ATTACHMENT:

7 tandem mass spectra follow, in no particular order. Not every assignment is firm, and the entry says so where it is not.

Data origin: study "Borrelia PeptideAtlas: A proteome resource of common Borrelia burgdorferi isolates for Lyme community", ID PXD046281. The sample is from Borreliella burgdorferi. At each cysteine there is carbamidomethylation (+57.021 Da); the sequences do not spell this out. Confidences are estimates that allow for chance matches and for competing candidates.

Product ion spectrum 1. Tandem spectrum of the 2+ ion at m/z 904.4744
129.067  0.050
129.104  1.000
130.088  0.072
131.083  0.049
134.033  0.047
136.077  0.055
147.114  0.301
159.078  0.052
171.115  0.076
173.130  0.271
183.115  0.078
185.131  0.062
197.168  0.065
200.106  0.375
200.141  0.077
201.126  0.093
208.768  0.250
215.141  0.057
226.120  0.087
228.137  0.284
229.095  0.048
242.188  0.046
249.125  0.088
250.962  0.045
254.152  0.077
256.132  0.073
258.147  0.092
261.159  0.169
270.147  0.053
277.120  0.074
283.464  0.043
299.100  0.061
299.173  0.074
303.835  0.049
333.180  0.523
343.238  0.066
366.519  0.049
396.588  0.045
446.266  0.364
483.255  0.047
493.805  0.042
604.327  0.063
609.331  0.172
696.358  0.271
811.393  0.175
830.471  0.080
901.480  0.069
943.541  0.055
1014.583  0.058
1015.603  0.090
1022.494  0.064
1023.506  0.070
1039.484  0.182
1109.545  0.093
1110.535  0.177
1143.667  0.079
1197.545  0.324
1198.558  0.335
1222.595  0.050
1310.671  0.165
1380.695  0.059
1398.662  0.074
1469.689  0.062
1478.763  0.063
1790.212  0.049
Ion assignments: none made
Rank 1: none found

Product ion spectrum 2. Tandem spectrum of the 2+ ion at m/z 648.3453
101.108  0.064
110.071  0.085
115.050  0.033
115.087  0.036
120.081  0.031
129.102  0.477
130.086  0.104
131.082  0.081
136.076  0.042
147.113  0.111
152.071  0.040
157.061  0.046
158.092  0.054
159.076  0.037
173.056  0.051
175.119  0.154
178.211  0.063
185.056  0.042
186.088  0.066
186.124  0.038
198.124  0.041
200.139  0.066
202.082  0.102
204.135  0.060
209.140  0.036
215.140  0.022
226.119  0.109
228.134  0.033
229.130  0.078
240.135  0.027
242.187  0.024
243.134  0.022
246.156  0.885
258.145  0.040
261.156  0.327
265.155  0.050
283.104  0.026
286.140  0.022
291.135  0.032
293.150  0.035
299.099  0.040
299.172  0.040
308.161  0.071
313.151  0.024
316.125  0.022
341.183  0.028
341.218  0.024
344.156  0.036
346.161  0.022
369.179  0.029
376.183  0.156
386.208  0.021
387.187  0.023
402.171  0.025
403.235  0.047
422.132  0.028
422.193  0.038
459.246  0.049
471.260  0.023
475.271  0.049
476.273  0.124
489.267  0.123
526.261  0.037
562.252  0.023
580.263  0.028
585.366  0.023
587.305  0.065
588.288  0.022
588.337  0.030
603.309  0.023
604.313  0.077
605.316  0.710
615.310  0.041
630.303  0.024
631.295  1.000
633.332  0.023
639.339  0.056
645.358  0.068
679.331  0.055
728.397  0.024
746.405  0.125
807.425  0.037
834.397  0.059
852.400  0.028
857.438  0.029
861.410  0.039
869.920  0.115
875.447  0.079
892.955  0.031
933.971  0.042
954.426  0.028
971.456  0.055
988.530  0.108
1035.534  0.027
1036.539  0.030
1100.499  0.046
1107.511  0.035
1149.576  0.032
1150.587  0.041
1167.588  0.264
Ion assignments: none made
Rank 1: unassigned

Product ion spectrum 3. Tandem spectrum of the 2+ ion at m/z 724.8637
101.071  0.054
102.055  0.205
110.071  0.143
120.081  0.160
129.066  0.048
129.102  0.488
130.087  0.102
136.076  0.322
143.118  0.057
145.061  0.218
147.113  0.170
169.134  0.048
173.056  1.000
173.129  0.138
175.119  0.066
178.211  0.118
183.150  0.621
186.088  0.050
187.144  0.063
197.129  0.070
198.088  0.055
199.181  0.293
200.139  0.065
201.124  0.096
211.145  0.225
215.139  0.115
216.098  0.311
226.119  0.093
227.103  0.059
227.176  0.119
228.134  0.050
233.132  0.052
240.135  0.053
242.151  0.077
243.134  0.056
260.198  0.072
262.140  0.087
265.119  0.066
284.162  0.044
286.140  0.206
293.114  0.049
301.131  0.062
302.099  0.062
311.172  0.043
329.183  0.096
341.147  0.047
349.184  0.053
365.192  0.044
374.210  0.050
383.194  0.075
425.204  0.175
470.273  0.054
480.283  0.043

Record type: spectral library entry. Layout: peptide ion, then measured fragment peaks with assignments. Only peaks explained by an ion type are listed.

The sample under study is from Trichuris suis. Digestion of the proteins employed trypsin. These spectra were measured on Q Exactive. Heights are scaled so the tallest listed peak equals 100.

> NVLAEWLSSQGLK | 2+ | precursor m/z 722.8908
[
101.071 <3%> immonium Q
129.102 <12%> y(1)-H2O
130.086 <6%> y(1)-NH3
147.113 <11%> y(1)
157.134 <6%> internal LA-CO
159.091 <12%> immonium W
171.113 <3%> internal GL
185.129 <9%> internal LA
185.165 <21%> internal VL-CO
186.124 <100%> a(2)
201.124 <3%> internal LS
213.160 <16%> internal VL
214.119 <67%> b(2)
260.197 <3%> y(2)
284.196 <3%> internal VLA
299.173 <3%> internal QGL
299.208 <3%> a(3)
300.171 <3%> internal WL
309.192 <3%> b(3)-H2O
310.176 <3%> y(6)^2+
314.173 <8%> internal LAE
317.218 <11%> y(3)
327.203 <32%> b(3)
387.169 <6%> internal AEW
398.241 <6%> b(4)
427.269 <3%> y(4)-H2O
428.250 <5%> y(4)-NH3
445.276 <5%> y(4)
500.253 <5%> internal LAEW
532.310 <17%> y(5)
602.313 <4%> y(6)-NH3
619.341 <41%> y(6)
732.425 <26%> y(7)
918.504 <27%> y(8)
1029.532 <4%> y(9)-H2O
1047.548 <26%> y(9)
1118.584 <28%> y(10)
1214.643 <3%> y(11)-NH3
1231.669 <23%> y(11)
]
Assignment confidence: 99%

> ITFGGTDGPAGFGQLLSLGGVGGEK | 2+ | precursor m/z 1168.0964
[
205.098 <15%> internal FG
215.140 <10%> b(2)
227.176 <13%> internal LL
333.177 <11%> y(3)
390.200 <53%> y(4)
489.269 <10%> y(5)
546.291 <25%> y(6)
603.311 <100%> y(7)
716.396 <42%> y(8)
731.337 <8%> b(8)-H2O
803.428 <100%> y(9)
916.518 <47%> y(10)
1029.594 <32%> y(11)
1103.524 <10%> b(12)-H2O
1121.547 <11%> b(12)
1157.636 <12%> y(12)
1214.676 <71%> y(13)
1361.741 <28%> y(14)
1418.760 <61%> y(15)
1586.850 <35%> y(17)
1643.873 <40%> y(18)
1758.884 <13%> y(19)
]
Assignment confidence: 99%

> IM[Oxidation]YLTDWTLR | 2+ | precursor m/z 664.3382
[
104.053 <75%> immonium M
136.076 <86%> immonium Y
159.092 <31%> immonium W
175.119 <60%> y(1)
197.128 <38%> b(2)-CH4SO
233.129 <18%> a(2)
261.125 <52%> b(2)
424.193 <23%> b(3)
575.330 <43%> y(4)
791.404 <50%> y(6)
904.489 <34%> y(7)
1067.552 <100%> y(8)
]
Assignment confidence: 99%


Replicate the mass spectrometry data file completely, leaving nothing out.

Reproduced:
7 tandem mass spectra follow, in no particular order. Not every assignment is firm, and the entry says so where it is not.

Data origin: study "Borrelia PeptideAtlas: A proteome resource of common Borrelia burgdorferi isolates for Lyme community", ID PXD046281. The sample is from Borreliella burgdorferi. At each cysteine there is carbamidomethylation (+57.021 Da); the sequences do not spell this out. Confidences are estimates that allow for chance matches and for competing candidates.

Product ion spectrum 1. Tandem spectrum of the 2+ ion at m/z 904.4744
129.067  0.050
129.104  1.000
130.088  0.072
131.083  0.049
134.033  0.047
136.077  0.055
147.114  0.301
159.078  0.052
171.115  0.076
173.130  0.271
183.115  0.078
185.131  0.062
197.168  0.065
200.106  0.375
200.141  0.077
201.126  0.093
208.768  0.250
215.141  0.057
226.120  0.087
228.137  0.284
229.095  0.048
242.188  0.046
249.125  0.088
250.962  0.045
254.152  0.077
256.132  0.073
258.147  0.092
261.159  0.169
270.147  0.053
277.120  0.074
283.464  0.043
299.100  0.061
299.173  0.074
303.835  0.049
333.180  0.523
343.238  0.066
366.519  0.049
396.588  0.045
446.266  0.364
483.255  0.047
493.805  0.042
604.327  0.063
609.331  0.172
696.358  0.271
811.393  0.175
830.471  0.080
901.480  0.069
943.541  0.055
1014.583  0.058
1015.603  0.090
1022.494  0.064
1023.506  0.070
1039.484  0.182
1109.545  0.093
1110.535  0.177
1143.667  0.079
1197.545  0.324
1198.558  0.335
1222.595  0.050
1310.671  0.165
1380.695  0.059
1398.662  0.074
1469.689  0.062
1478.763  0.063
1790.212  0.049
Ion assignments: none made
Rank 1: none found

Product ion spectrum 2. Tandem spectrum of the 2+ ion at m/z 648.3453
101.108  0.064
110.071  0.085
115.050  0.033
115.087  0.036
120.081  0.031
129.102  0.477
130.086  0.104
131.082  0.081
136.076  0.042
147.113  0.111
152.071  0.040
157.061  0.046
158.092  0.054
159.076  0.037
173.056  0.051
175.119  0.154
178.211  0.063
185.056  0.042
186.088  0.066
186.124  0.038
198.124  0.041
200.139  0.066
202.082  0.102
204.135  0.060
209.140  0.036
215.140  0.022
226.119  0.109
228.134  0.033
229.130  0.078
240.135  0.027
242.187  0.024
243.134  0.022
246.156  0.885
258.145  0.040
261.156  0.327
265.155  0.050
283.104  0.026
286.140  0.022
291.135  0.032
293.150  0.035
299.099  0.040
299.172  0.040
308.161  0.071
313.151  0.024
316.125  0.022
341.183  0.028
341.218  0.024
344.156  0.036
346.161  0.022
369.179  0.029
376.183  0.156
386.208  0.021
387.187  0.023
402.171  0.025
403.235  0.047
422.132  0.028
422.193  0.038
459.246  0.049
471.260  0.023
475.271  0.049
476.273  0.124
489.267  0.123
526.261  0.037
562.252  0.023
580.263  0.028
585.366  0.023
587.305  0.065
588.288  0.022
588.337  0.030
603.309  0.023
604.313  0.077
605.316  0.710
615.310  0.041
630.303  0.024
631.295  1.000
633.332  0.023
639.339  0.056
645.358  0.068
679.331  0.055
728.397  0.024
746.405  0.125
807.425  0.037
834.397  0.059
852.400  0.028
857.438  0.029
861.410  0.039
869.920  0.115
875.447  0.079
892.955  0.031
933.971  0.042
954.426  0.028
971.456  0.055
988.530  0.108
1035.534  0.027
1036.539  0.030
1100.499  0.046
1107.511  0.035
1149.576  0.032
1150.587  0.041
1167.588  0.264
Ion assignments: none made
Rank 1: unassigned

Product ion spectrum 3. Tandem spectrum of the 2+ ion at m/z 724.8637
101.071  0.054
102.055  0.205
110.071  0.143
120.081  0.160
129.066  0.048
129.102  0.488
130.087  0.102
136.076  0.322
143.118  0.057
145.061  0.218
147.113  0.170
169.134  0.048
173.056  1.000
173.129  0.138
175.119  0.066
178.211  0.118
183.150  0.621
186.088  0.050
187.144  0.063
197.129  0.070
198.088  0.055
199.181  0.293
200.139  0.065
201.124  0.096
211.145  0.225
215.139  0.115
216.098  0.311
226.119  0.093
227.103  0.059
227.176  0.119
228.134  0.050
233.132  0.052
240.135  0.053
242.151  0.077
243.134  0.056
260.198  0.072
262.140  0.087
265.119  0.066
284.162  0.044
286.140  0.206
293.114  0.049
301.131  0.062
302.099  0.062
311.172  0.043
329.183  0.096
341.147  0.047
349.184  0.053
365.192  0.044
374.210  0.050
383.194  0.075
425.204  0.175
470.273  0.054
480.283  0.043

Record type: spectral library entry. Layout: peptide ion, then measured fragment peaks with assignments. Only peaks explained by an ion type are listed.

The sample under study is from Trichuris suis. Digestion of the proteins employed trypsin. These spectra were measured on Q Exactive. Heights are scaled so the tallest listed peak equals 100.

> NVLAEWLSSQGLK | 2+ | precursor m/z 722.8908
[
101.071 <3%> immonium Q
129.102 <12%> y(1)-H2O
130.086 <6%> y(1)-NH3
147.113 <11%> y(1)
157.134 <6%> internal LA-CO
159.091 <12%> immonium W
171.113 <3%> internal GL
185.129 <9%> internal LA
185.165 <21%> internal VL-CO
186.124 <100%> a(2)
201.124 <3%> internal LS
213.160 <16%> internal VL
214.119 <67%> b(2)
260.197 <3%> y(2)
284.196 <3%> internal VLA
299.173 <3%> internal QGL
299.208 <3%> a(3)
300.171 <3%> internal WL
309.192 <3%> b(3)-H2O
310.176 <3%> y(6)^2+
314.173 <8%> internal LAE
317.218 <11%> y(3)
327.203 <32%> b(3)
387.169 <6%> internal AEW
398.241 <6%> b(4)
427.269 <3%> y(4)-H2O
428.250 <5%> y(4)-NH3
445.276 <5%> y(4)
500.253 <5%> internal LAEW
532.310 <17%> y(5)
602.313 <4%> y(6)-NH3
619.341 <41%> y(6)
732.425 <26%> y(7)
918.504 <27%> y(8)
1029.532 <4%> y(9)-H2O
1047.548 <26%> y(9)
1118.584 <28%> y(10)
1214.643 <3%> y(11)-NH3
1231.669 <23%> y(11)
]
Assignment confidence: 99%

> ITFGGTDGPAGFGQLLSLGGVGGEK | 2+ | precursor m/z 1168.0964
[
205.098 <15%> internal FG
215.140 <10%> b(2)
227.176 <13%> internal LL
333.177 <11%> y(3)
390.200 <53%> y(4)
489.269 <10%> y(5)
546.291 <25%> y(6)
603.311 <100%> y(7)
716.396 <42%> y(8)
731.337 <8%> b(8)-H2O
803.428 <100%> y(9)
916.518 <47%> y(10)
1029.594 <32%> y(11)
1103.524 <10%> b(12)-H2O
1121.547 <11%> b(12)
1157.636 <12%> y(12)
1214.676 <71%> y(13)
1361.741 <28%> y(14)
1418.760 <61%> y(15)
1586.850 <35%> y(17)
1643.873 <40%> y(18)
1758.884 <13%> y(19)
]
Assignment confidence: 99%

> IM[Oxidation]YLTDWTLR | 2+ | precursor m/z 664.3382
[
104.053 <75%> immonium M
136.076 <86%> immonium Y
159.092 <31%> immonium W
175.119 <60%> y(1)
197.128 <38%> b(2)-CH4SO
233.129 <18%> a(2)
261.125 <52%> b(2)
424.193 <23%> b(3)
575.330 <43%> y(4)
791.404 <50%> y(6)
904.489 <34%> y(7)
1067.552 <100%> y(8)
]
Assignment confidence: 99%